Del Guidice: Lastly, Lindsey, how would you say this long-term quarantine and lack of programming for young people and students, whether it’s school camps over the summer, how has that had an effect on students and what especially about those students who are low income in particular?
Burke: Yeah. You know, this is the big, big question. It’s the big important question: To what extent are we really going to see a negative impact on student learning as a result of schools being closed?
If you look at a district like LA Unified, which, again, has just announced that they’re not reopening this fall, they have reading proficiency rates among their eighth-grade students of 18%. So 18% of eighth-graders in LA Unified, the second-largest school district in the country, can read proficiently. I mean, that should keep us all up at night.
I say that because there are, and so many people are well aware of this through firsthand experience, so many instances where children are already not getting access to quality content, that their traditional district school for whatever reason is not meeting their needs.
We know across the country nationally only about one-third of students can read proficiently. So LA is even more of a exclamation point behind that low level of reading proficiency.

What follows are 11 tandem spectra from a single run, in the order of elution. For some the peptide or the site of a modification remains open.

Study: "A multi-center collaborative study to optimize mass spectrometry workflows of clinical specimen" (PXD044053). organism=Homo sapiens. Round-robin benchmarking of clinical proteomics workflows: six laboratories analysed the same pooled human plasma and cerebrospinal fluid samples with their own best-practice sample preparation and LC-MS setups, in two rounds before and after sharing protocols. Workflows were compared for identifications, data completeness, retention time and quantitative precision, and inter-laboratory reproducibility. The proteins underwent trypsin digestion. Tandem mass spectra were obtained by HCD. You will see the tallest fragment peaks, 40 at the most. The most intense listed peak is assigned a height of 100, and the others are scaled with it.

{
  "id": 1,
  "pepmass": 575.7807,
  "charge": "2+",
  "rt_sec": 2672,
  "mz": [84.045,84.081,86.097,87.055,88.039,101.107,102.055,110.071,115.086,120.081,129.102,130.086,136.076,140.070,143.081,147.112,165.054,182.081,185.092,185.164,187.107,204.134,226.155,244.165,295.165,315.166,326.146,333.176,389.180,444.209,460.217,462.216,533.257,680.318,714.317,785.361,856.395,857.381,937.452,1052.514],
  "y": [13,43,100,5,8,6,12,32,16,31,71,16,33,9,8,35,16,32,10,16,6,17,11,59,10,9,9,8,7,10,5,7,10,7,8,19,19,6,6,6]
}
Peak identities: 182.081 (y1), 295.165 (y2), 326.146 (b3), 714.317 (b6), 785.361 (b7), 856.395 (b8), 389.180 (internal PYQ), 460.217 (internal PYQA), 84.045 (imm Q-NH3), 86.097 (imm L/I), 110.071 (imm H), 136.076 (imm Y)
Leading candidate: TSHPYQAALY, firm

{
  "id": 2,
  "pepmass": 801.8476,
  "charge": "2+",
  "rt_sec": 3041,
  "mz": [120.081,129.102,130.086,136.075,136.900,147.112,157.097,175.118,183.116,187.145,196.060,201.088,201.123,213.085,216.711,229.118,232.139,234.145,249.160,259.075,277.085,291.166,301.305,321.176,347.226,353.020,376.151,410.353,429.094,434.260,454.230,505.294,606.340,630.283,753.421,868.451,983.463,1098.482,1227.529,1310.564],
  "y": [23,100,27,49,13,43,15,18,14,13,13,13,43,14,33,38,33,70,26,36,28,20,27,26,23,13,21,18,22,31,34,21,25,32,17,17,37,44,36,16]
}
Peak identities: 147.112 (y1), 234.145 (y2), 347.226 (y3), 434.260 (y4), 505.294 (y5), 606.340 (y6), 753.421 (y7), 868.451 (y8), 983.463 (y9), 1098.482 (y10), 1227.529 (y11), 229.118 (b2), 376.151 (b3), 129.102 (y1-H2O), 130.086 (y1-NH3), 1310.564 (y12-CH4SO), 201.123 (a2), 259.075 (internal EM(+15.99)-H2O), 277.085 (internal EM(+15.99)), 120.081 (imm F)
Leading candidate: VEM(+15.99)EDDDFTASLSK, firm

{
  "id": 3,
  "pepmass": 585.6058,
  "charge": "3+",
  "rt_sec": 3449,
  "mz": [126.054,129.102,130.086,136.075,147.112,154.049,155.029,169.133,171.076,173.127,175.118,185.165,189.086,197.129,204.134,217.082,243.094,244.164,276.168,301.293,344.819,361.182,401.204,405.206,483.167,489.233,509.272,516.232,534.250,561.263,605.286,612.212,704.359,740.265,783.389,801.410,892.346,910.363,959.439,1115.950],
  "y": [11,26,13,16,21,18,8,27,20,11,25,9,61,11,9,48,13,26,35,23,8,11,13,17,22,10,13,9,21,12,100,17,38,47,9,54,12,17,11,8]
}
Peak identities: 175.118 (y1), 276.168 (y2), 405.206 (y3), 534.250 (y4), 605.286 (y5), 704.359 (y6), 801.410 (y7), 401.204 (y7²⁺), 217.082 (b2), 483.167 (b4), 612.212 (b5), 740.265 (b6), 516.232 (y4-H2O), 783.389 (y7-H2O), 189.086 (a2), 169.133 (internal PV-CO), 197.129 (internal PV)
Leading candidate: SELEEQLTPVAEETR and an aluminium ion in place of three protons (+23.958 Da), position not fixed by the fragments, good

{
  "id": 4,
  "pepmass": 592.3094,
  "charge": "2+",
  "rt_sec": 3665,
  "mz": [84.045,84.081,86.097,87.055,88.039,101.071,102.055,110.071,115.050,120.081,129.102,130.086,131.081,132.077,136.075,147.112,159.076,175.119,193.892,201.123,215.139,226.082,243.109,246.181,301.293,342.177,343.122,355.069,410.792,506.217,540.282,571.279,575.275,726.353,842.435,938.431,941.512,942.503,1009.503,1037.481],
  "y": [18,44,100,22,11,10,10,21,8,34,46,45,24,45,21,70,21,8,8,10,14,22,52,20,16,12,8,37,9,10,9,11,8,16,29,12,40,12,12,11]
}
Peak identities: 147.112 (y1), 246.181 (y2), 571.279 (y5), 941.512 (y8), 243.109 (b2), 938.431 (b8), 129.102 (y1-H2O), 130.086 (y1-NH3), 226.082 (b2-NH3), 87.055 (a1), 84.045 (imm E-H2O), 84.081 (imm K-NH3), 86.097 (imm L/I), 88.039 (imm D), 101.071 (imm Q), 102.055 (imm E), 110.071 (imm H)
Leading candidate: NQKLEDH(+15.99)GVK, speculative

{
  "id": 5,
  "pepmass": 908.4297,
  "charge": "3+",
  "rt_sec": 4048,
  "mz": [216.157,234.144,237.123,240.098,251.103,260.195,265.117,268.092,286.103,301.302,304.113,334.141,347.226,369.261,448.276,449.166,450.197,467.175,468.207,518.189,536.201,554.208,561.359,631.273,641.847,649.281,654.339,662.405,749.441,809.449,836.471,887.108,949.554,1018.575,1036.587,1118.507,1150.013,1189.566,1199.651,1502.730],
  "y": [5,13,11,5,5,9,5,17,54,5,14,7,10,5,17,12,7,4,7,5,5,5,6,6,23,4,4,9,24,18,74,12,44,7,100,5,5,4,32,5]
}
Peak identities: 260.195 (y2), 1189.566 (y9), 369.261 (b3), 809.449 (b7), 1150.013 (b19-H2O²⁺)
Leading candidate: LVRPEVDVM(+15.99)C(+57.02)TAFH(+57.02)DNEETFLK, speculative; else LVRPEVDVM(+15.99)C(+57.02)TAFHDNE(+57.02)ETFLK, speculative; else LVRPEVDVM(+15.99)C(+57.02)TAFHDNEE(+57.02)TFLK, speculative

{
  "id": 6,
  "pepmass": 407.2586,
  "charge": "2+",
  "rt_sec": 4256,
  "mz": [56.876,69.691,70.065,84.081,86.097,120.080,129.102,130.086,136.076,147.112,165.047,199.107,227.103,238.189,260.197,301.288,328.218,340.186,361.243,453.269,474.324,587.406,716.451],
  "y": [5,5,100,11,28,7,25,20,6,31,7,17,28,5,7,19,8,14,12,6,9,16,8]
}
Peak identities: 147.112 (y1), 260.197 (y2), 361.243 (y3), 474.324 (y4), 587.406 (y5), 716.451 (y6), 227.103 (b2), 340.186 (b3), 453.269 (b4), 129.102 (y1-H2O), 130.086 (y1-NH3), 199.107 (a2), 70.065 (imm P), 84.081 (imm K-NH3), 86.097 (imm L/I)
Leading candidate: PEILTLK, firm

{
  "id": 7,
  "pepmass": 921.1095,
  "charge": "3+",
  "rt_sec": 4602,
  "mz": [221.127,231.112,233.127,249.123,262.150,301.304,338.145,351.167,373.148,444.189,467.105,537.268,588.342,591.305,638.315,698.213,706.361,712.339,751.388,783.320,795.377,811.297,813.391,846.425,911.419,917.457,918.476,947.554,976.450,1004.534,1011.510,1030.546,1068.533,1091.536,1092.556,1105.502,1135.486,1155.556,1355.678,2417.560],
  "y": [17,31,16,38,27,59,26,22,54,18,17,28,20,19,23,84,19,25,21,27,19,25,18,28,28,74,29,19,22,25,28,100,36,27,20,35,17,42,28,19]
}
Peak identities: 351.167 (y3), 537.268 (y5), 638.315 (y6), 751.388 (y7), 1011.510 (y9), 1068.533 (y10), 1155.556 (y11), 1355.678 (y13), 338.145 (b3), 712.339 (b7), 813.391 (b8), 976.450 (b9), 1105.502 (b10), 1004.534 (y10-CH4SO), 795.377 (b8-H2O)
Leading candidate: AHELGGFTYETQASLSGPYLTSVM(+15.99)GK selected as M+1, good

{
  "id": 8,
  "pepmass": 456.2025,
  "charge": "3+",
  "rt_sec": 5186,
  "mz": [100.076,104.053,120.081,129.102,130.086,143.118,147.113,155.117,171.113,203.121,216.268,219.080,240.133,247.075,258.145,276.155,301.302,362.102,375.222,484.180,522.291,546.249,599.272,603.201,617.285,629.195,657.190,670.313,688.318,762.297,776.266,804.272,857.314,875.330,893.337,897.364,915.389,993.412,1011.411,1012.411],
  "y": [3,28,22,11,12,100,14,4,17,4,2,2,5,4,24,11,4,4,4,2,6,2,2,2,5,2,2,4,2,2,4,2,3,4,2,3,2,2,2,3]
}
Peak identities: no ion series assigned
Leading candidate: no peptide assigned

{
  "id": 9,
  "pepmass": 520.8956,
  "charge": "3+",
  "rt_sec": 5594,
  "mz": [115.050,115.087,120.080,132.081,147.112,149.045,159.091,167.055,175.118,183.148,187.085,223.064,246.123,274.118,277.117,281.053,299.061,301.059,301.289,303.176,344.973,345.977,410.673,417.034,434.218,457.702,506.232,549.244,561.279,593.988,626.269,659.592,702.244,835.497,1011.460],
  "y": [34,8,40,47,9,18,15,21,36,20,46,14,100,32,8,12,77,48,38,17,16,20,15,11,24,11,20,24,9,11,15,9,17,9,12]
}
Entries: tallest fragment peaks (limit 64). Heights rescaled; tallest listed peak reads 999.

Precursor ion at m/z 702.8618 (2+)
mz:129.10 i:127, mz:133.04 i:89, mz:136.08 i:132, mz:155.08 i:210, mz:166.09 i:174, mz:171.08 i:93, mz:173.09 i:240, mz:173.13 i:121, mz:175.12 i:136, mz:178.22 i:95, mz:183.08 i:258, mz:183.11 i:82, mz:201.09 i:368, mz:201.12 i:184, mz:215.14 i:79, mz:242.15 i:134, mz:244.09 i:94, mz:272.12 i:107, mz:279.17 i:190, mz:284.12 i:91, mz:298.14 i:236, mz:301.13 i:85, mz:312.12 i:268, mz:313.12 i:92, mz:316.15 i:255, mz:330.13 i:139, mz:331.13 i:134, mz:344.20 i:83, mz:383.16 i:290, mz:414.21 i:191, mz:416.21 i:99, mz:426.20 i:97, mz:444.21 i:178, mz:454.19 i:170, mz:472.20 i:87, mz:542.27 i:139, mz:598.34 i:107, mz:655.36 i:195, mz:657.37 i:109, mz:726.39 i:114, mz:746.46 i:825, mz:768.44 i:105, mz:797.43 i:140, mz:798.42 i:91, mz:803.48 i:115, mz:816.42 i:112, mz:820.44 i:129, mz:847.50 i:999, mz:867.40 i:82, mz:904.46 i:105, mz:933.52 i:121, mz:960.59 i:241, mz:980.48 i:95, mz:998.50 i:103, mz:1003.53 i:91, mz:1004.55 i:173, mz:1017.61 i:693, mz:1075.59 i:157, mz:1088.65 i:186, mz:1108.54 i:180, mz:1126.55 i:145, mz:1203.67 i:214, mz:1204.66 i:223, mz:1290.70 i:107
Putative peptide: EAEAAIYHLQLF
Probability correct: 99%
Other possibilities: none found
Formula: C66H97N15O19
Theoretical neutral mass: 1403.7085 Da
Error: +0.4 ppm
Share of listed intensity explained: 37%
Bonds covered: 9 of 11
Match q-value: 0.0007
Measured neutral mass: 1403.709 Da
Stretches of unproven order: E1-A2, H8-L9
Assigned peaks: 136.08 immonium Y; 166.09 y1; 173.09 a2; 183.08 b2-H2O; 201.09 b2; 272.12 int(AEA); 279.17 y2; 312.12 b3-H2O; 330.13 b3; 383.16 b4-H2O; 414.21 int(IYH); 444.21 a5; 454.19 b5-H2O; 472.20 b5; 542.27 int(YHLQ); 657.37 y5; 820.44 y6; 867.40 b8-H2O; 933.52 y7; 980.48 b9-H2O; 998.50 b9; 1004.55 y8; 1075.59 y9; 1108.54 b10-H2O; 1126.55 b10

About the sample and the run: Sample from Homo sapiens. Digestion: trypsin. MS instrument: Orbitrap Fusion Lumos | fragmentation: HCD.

So the question really is, what does it look like [over the] next year or two years later or once we really start to get the data in on the impact that this has had on student learning?
I think for low-income students in particular, we’re probably going to see a negative impact on their student learning outcomes. But the district system has had a long way to go before this pandemic hit anyways. So it will, I think, be interesting just to know those baseline numbers, right? To know that only a third of kids were proficient in reading before the pandemic hit. Then to really be able to put into context what the numbers look like a year or two from now.
… The absolute best thing that we could do right now would be to give families control over the money that is being spent on schools they cannot physically enter.
We are funding schools like LA Unified, the doors are shut. Parents cannot get into them. Those parents should be able to take their dollars to schools that they want to attend, that will meet their child’s needs, that are actually open, where the doors are open, or they should be able to use them for virtual tutors or online learning, whatever it is that meets their child’s unique learning needs.
So we have said that states immediately should move toward providing emergency education savings accounts for families. It’s a really smart targeted response to this pandemic that I would argue is also a very good long-term policy.
Del Guidice: Lindsey, thank you so much for breaking the sound for us today on The Daily Signal Podcast. We appreciate having you with us.
Burke: Thanks for having me.